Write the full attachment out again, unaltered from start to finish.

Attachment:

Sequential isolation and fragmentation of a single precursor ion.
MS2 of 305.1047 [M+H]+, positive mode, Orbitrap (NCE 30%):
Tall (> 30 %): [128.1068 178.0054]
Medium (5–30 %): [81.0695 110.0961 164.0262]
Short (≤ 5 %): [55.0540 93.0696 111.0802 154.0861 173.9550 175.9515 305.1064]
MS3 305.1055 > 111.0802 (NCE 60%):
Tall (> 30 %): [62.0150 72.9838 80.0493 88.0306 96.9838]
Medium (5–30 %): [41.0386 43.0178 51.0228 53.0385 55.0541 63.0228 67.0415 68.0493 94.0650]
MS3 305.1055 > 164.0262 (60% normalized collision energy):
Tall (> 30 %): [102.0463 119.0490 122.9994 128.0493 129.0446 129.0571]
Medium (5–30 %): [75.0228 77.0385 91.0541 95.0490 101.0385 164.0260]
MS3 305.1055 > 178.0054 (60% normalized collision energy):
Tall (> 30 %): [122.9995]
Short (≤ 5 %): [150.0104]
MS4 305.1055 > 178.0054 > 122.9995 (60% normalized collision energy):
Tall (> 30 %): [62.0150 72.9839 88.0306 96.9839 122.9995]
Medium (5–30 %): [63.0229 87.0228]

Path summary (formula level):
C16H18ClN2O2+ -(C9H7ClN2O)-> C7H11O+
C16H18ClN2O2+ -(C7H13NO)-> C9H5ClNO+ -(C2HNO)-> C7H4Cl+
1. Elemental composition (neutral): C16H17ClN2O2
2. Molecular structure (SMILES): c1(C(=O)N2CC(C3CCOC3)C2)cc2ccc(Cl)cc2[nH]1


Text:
Sequential isolation and fragmentation of a single precursor ion.
MS2 of 305.1047 [M+H]+, positive mode, Orbitrap (NCE 30%):
Tall (> 30 %): [128.1068 178.0054]
Medium (5–30 %): [81.0695 110.0961 164.0262]
Short (≤ 5 %): [55.0540 93.0696 111.0802 154.0861 173.9550 175.9515 305.1064]
MS3 305.1055 > 111.0802 (NCE 60%):
Tall (> 30 %): [62.0150 72.9838 80.0493 88.0306 96.9838]
Medium (5–30 %): [41.0386 43.0178 51.0228 53.0385 55.0541 63.0228 67.0415 68.0493 94.0650]
MS3 305.1055 > 164.0262 (60% normalized collision energy):
Tall (> 30 %): [102.0463 119.0490 122.9994 128.0493 129.0446 129.0571]
Medium (5–30 %): [75.0228 77.0385 91.0541 95.0490 101.0385 164.0260]
MS3 305.1055 > 178.0054 (60% normalized collision energy):
Tall (> 30 %): [122.9995]
Short (≤ 5 %): [150.0104]
MS4 305.1055 > 178.0054 > 122.9995 (60% normalized collision energy):
Tall (> 30 %): [62.0150 72.9839 88.0306 96.9839 122.9995]
Medium (5–30 %): [63.0229 87.0228]

Path summary (formula level):
C16H18ClN2O2+ -(C9H7ClN2O)-> C7H11O+
C16H18ClN2O2+ -(C7H13NO)-> C9H5ClNO+ -(C2HNO)-> C7H4Cl+
1. Elemental composition (neutral): C16H17ClN2O2
2. Molecular structure (SMILES): c1(C(=O)N2CC(C3CCOC3)C2)cc2ccc(Cl)cc2[nH]1